At the time of his appearance at NC State in 1957, Franz Polgar claimed to have put more than one million people to sleep. No, he wasn’t a boring lecturer. He simply used the power of psychology and suggestion to get people to do what he wanted under the power of hypnosis.
And on this day in 1957, he came to campus to demonstrate his mystical powers.
Born in Hungary, Polgar first came to the U.S. in 1933 and started to tour the states showing what people could be willed to do under hypnosis. Such performers would become a staple on the college circuit and still continue to this day.
The Technician was quick to point out that students could take Polgar’s “medical” opinion with a grain of salt: “No medical man, the ‘Dr.’ representing doctors of psychology and doctor of economics acquired in his native Hungary, Polgar nevertheless is convinced hypnosis has many beneficial uses in medical science and is campaigning for its wider application in psychiatry and surgery.”
Rudolph “Rudy” Pate grew up on a tobacco farm in Robeson County, where he learned about the plowing, curing and harvesting of tobacco. He was active in the 4-H, serving as president of the Robeson County Council of 4-H Clubs and winning the county corn championship one year.
But as the valedictorian at Barker Ten Mile High School (so named because it sat halfway between the Barker Methodist Church and the Ten Mile Baptist Church), Pate wanted to write. He had covered the local beat for The Robesonian, the local newspaper in Lumberton, in addition to his farm duties and a part-time job at the Robeson County Cold Storage Company. Pate also knew he wanted to go to NC State, even though it didn’t have a journalism school to help him become a writer.
In the end, it didn’t matter. After graduating from NC State in 1943 with a degree in agricultural education, Pate was was able to combine his knack for storytelling with his love for NC State to become the man in charge of telling the university’s story. As the longtime head of the university’s Office of Information Services and then the university’s vice chancellor for foundations and university relations, Pate was known throughout North Carolina as the man who always had a good tale to tell about NC State and its people.
Pate, who served NC State for a total of 35 years, died Tuesday. He was 93.
“The biggest thrill in my work has been to see NCSU, in my lifetime, grow from a small land grant college to one of America’s 25 top public research universities — an amazing accomplishment,” Pate wrote after he retired from NC State in 1985.
A story in the Alumni Association’s magazine following his retirement described Pate as a “grinning Robeson County farm boy” who knew how to promote his beloved university with homespun stories. The story quoted an unnamed university benefactor talking about his experience with Pate: “I had some money in my pocket once. Got to missing it and thought someone had stolen it. Come to find out, Rudy had talked me out of it.”
But no matter how Pate was described, the story said, most people considered Pate a friend and treasured “the good humor that radiates from him like warmth from a cozy stove. And if, in the glow of a shared laugh, he begins to talk about the important contributions of North Carolina State University, most people find themselves persuaded.”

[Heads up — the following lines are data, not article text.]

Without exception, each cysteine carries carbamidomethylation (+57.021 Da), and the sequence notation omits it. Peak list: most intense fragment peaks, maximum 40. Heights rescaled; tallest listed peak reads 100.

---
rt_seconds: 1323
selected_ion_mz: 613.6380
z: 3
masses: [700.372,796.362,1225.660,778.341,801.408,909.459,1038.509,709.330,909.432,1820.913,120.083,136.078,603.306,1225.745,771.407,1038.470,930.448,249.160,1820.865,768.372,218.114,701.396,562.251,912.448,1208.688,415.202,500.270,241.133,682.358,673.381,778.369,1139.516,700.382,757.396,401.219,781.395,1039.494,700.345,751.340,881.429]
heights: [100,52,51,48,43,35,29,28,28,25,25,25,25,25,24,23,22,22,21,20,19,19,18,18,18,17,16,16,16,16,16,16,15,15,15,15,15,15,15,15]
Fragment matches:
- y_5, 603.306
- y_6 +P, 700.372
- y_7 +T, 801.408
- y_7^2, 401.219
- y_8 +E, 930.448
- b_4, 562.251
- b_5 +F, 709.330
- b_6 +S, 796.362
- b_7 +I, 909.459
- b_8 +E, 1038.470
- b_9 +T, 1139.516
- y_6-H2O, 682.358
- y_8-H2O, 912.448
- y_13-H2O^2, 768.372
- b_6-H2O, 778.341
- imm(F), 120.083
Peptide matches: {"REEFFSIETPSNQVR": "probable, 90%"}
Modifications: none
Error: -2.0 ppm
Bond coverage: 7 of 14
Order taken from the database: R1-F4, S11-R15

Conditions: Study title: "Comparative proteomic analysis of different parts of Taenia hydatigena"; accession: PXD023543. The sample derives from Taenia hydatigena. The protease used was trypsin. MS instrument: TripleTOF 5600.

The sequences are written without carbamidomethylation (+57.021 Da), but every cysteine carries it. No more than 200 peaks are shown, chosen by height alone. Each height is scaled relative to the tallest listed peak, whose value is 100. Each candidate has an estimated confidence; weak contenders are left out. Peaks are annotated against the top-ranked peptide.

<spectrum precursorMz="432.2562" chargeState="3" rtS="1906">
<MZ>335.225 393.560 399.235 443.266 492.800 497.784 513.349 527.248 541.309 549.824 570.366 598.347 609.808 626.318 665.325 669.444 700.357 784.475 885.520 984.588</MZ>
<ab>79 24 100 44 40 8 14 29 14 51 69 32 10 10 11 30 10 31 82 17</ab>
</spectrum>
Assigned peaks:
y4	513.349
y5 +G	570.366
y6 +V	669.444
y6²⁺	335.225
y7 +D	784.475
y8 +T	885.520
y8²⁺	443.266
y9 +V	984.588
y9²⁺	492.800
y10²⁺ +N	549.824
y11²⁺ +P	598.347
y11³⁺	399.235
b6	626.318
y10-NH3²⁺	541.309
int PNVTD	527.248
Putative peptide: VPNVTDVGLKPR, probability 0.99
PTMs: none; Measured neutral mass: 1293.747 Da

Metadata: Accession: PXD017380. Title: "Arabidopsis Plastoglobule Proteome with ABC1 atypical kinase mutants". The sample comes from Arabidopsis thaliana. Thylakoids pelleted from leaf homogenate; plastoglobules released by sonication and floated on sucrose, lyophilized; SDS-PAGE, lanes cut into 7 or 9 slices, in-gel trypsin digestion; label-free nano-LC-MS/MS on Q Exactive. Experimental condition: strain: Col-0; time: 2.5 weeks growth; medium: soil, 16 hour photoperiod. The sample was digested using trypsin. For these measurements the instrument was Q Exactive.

During his years as a student at NC State, Pate worked in the College News Bureau and wrote for the Technician and The Wataugan, a campus humor and literary magazine. During his senior year, Pate was editor of The Agriculturist, a magazine published by students in the School of Agriculture. He was a member of the YMCA Cabinet, the Student Government Council and Golden Chain, the university’s top honor society.
Upon graduation, Pate went to work as an agriculture teacher at his old high school. It wasn’t long, though, before he felt the pull back to NC State. Within a few months, Pate returned to work at the College News Bureau. A few years later, Pate returned home to Lumberton when The Robesonian offered him a job as city editor. Five months later, Chancellor John Harrelson traveled to Lumberton to convince Pate to come back to NC State, according to a 1952 story in The News & Observer naming Pate “Tar Heel of the Week.”
Pate would go on to serve 19 years as director of the State College News Bureau and 16 years as head of the university’s development and public relations efforts. Between those two periods, he served as associate director of the Southern Regional Education Board in Atlanta and as assistant to UNC President William Friday, a friend from their days as students at NC State.
Pate was well respected by reporters and editors throughout North Carolina, in part because of his willingness to deal with them on unfavorable stories about the university as well as those that told of the university’s accomplishments.
The “Tar Heel of the Week” story about Pate summarized his philosophy on negative stories: “The quicker you get them over with, the better. Get out all the truth as quickly as possible. That means fewer stories, and the story will die and be forgotten more quickly.”
But Pate loved to tell of the university’s many achievements, even if it required extra reading at home to make sure he understood the work being done in areas such as nuclear physics engineering. He would then write stories about NC State on his Royal typewriter (he employed the hunt-and-peck method with his two pointer fingers.).
Pate’s wife, Paige, also did her part to promote the university — even if it meant resorting to a bit of superstition. In 1967, The Raleigh Times told the story of a red-and-white herringbone skirt that she wore when NC State played Duke in football. The team won three straight years against Duke when Pate wore the lucky skirt. “I’m real happy State won Saturday, but I’m more inclined to think it was because of Earle Edwards and the boys and not my skirt,” she told the newspaper.